Prediction of Oral Absorption of Low-Solubility Drugs by Using Rat Simulated Gastrointestinal Fluids: The Importance of Regional Differences in Membrane Permeability and Solubility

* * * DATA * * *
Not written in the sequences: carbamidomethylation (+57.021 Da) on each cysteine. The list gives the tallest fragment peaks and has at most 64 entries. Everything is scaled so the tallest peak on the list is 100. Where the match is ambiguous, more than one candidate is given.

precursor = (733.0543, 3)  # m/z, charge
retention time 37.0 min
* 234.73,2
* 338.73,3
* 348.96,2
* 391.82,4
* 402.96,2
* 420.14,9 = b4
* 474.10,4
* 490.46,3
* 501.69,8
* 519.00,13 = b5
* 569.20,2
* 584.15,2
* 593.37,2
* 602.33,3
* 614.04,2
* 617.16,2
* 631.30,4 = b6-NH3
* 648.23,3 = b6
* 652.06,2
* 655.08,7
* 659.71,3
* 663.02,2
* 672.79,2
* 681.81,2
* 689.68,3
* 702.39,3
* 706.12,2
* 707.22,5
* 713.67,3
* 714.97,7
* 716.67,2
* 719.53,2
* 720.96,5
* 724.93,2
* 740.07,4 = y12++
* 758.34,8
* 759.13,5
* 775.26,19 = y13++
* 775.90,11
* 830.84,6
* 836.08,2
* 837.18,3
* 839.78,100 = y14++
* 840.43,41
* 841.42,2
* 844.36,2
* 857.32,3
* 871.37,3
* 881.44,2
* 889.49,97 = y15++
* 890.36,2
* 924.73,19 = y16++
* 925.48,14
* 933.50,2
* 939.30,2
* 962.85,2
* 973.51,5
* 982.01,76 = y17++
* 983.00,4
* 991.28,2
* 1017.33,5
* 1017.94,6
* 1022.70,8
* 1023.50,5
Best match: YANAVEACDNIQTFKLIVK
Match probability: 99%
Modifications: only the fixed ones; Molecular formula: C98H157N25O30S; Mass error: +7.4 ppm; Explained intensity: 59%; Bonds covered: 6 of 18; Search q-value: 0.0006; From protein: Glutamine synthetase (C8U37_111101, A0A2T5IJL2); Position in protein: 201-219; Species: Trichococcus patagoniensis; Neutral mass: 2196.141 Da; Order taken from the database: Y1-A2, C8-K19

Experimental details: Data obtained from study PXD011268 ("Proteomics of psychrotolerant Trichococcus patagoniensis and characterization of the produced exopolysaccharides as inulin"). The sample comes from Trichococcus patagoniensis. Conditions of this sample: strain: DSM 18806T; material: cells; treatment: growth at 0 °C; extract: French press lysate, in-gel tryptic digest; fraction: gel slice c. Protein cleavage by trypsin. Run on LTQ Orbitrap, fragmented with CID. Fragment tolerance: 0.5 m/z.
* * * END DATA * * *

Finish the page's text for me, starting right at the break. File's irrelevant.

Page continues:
Purpose. This study aimed to develop a novel approach for predicting the oral absorption of low-solubility drugs by considering regional differences in solubility and permeability within the gastrointestinal (GI) tract. Methods. Simulated GI fluids were prepared to reflect rat in vivo bile acid and phospholipid concentrations in the upper and lower small intestine. The saturated solubility and permeability of griseofulvin (GF) and albendazole (AZ), a drug with low aqueous solubility, were measured using these simulated fluids, and fraction absorbed (Fa) at time t after oral administration was calculated. Results. The saturated solubility of GF and AZ, a drug with low aqueous solubility, differed considerably between the simulated GI fluids. Large regional differences in drugs concentration were also observed following oral administration in vivo. The predicted Fa values using solubility and permeability data of the simulated GI fluid were found to correspond closely to the in vivo data. Conclusion. These results indicated the importance of evaluating regional differences in drug solubility and permeability in order to predict oral absorption of low-solubility drugs accurately. The new methodology developed in the present study could be useful for new oral drug development.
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